Reports 2021/15

Land use and transport in the nine largest urban areas

Indicators for land use development

This report contains selected indicators and statistics that describe the environmental status and development in the nine largest urban regions and five large cities in Norway. These consist of 64 municipalities according to the classification of municipalities before 2020, and 37 municipalities according to the new classification in 2020. They are all participants in urban growth agreements and reward agreements. On 1 January 2020, there were a total of just under 2.7 million inhabitants in the nine largest urban regions, which corresponds to 51 per cent of the population of Norway. The indicators apply to the topics ‘Land use’, ‘Environmentally friendly transport’ and ‘Greenhouse gas emissions from road traffic’.

Land use management:

The total urban area in the nine largest urban regions covered more than 900 km2 in 2020, which is an increase from 2013. The number of inhabitants per km2 of urban area was highest in the Hovedstadsområdet and Tromsø in 2020. The total population density for the nine largest urban regions and for the five largest cities increased from 2013 to 2020. Most new buildings were built within the boundaries of last year’s urban settlements, but the density decreased between 2014 and 2019 in the largest urban regions and cities.

In 2020, newbuilds were located closer to the city centre than existing dwellings. The distance from home to the nearest work cluster, and the proportion of employees working in the largest city centre zone is consistently higher in the larger municipalities. The proportion with safe access to play and recreation areas has in total increased from 2016 to 2018. The total proportion with safe access to walking terrain is overall stable but with some variations among the nine largest urban regions and five cities from 2016 to 2018.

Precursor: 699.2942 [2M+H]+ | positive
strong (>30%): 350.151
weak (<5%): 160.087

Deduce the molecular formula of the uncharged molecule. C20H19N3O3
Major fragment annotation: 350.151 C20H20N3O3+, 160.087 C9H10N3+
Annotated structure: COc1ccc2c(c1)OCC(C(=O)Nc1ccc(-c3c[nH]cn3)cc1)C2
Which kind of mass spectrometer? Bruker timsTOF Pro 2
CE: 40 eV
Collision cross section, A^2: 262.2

Environmentally friendly transportation:

The proportion of daily journeys using environmentally friendly modes of transportation, such as walking, cycling or public transport, has slightly increased, and constitutes approximately 40 per cent of all transportation in 2018. The length of bicycle paths per 1 000 inhabitants in the nine largest regions has decreased, but there was an increase within the five largest cities. Meanwhile, access to parking at the workplace has been reduced. The proportion with access to public transport seems highest in the most populated municipalities and has increased during the period 2001 to 2018. Car density has increased in the municipalities in the nine largest urban regions but is now less dense in the larger cities. The number of cars passing through tolls is dominated by fossil fuel cars in the four largest urban regions. The use of electric cars increased from 2019 to 2020.

Emission of greenhouse gas from roads:

The total emission of greenhouse gasses from road traffic constitutes 9 800 tonnes CO2-equivalents per 1 000 inhabitants within the nine largest urban regions. Emissions from road traffic fell during the period 2009 to 2019, both in the largest nine urban regions and five largest cities.

Private car use, distributed by type of fuel, showed a reduction in petrol cars and an equivalent increase in diesel cars from 2009 to 2015. This was followed by an increase in electric cars from 2015 to 2019.

Read more about the publication